The Portrait of a Lady — Henry James

In the preface to the second edition of The Portrait of a Lady, Henry James preempts the criticism around which I would otherwise base this review: ” ‘To arrive at these things is to arrive at my “story,” ‘ [Ivan Turgenieff] said, ‘and that’s the way I look for it. The result is that I’m often accused of not having “story” enough.’ ”

I agree with those unnamed critics.

James may have subconsciously addressed this issue as he wrote or revised the novel; in the fifth chapter of volume I, a guy wanting to impress Isabel—the “Lady” of the title—and his mother worry about their respective impressions on her. Ralph says, “That sounds rather dry—even allowing her the choice of the two countries.” A few paragraphs later, his mother says, “Do you mean by that that I’m a bore. I don’t think she finds me one. Some girls might, I know; but Isabel’s too clever for that. I think I greatly amuse her.” If you’re concerned about being dry or boring, there’s a reasonably high chance that you are, and Ralph’s mother, in defending herself from charges of being boring, could also be implicitly be defending the novel itself from charges of being boring. Alas: if it isn’t boring, I’m not clever enough to realize it.

To the extent The Portrait of a Lady has a plot, it turns on marriage, and though I appreciate that institution’s importance to James’ time, I wrote about its contemporary problems as a driver of modern fiction in the third paragraph of this post on Francine Prose’s Blue Angel. It’s hard to get as excited about it as the characters in The Portrait of a Lady do. Furthermore, I’m sure the novel was relatively progressive and frank for its time, but now it seems reserved and euphemistic. The painful thing about describing its macro flaws is how spectacular and virtuosic many descriptions are. One in particular stood out: “Isabel perhaps took a small opportunity because she would not have availed herself of a great one.” Note the word “perhaps:” James is a master at depicting ambiguity, perhaps explaining why The Turn of the Screw is so exquisite in its depiction of the maybe ghosts, giving such creeping horror and power that I was compelled to keep reading it as if I were the one at the whip of an apparition—or insane. The Portrait of a Lady, however, is too still and reserved, too much like a portrait and containing too little narrative force to keep me attached, despite how often perfect turns of phrase appear in the context of characters who have not done enough to deserve them. There are enough aphorisms for months of daily quotes, but not enough sinew holding them together.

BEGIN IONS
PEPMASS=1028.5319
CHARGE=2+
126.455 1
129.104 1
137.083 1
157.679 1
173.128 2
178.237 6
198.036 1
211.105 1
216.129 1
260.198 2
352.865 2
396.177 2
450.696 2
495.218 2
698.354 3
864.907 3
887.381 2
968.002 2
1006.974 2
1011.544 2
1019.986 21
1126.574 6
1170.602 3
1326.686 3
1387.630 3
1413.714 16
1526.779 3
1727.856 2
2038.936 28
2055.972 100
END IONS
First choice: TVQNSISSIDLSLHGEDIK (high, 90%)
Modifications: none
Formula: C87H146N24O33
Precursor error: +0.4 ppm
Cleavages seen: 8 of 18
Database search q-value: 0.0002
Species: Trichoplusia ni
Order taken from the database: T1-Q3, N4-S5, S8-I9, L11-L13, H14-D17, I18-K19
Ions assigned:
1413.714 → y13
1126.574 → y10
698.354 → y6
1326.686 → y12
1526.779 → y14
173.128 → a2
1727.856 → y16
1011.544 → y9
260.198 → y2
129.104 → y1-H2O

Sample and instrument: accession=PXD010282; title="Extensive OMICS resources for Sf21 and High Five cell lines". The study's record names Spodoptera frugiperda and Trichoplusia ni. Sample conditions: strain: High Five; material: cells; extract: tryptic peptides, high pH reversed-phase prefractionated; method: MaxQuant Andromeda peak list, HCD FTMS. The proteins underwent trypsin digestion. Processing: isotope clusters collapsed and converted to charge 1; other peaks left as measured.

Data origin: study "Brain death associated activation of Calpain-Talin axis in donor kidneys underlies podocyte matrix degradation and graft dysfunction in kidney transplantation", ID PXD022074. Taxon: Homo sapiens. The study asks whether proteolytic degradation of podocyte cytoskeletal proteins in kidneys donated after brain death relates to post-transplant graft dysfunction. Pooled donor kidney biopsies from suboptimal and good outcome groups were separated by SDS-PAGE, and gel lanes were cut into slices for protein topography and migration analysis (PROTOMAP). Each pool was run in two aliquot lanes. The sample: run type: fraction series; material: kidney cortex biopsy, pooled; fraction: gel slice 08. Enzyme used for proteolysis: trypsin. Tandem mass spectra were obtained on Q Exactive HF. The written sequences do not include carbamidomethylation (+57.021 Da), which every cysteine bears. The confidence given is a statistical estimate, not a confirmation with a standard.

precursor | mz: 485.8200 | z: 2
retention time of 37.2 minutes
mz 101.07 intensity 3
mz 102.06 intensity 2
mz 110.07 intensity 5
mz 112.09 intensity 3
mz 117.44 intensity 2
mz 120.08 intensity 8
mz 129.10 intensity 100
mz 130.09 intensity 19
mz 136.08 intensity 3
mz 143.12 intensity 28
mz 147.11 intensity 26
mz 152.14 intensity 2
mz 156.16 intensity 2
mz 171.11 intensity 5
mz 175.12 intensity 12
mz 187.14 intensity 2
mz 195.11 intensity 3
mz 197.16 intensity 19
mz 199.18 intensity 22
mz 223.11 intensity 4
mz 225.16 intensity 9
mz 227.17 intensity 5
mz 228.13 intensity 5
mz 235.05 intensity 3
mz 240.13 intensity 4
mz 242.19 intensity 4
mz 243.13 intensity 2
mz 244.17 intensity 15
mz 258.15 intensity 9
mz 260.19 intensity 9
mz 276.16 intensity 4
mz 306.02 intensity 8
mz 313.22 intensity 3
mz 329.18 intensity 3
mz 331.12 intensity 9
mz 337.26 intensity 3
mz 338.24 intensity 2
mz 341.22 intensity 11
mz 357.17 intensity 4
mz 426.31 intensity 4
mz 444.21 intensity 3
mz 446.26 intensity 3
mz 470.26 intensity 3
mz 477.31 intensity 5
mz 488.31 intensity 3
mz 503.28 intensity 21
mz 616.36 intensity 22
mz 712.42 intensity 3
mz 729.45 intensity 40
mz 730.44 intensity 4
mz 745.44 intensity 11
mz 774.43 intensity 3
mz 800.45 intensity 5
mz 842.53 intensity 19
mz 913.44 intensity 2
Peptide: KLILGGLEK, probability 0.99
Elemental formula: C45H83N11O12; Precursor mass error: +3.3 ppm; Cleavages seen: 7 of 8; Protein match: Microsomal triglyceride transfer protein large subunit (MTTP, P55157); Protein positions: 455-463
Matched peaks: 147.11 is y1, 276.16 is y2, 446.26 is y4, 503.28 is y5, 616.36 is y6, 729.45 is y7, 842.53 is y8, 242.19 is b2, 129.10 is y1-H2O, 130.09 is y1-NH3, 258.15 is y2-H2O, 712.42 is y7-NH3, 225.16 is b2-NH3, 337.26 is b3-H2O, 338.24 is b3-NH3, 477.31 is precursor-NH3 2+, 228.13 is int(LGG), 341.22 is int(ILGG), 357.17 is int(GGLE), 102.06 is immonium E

On the other hand, it may be that nineteenth century fiction demands the acceptance or acknowledgement of a set of conventions and writing practices, and I haven’t cultivated the skill to read it. Of pre-1900 writers, Melville is the only novelist who really chiseled a place in my imagination. The others I tend to read only if I have to, and The Portrait of a Lady didn’t change my outlook. It’s also possible that, as William Blake said according to the unreliable source Barney’s Version, “… that What is Grand is necessarily obscure to Weak Men […] That which can be made Explicit to the Idiot is not worth my care.”

More on How Fiction Works and someone else's review doesn't

In The Australian, a nominal review of James Wood’s How Fiction Works is really a discussion of Wood’s work more generally. It also shows why I shirked writing a deep review of How Fiction Works, as I I have more than a few quibbles: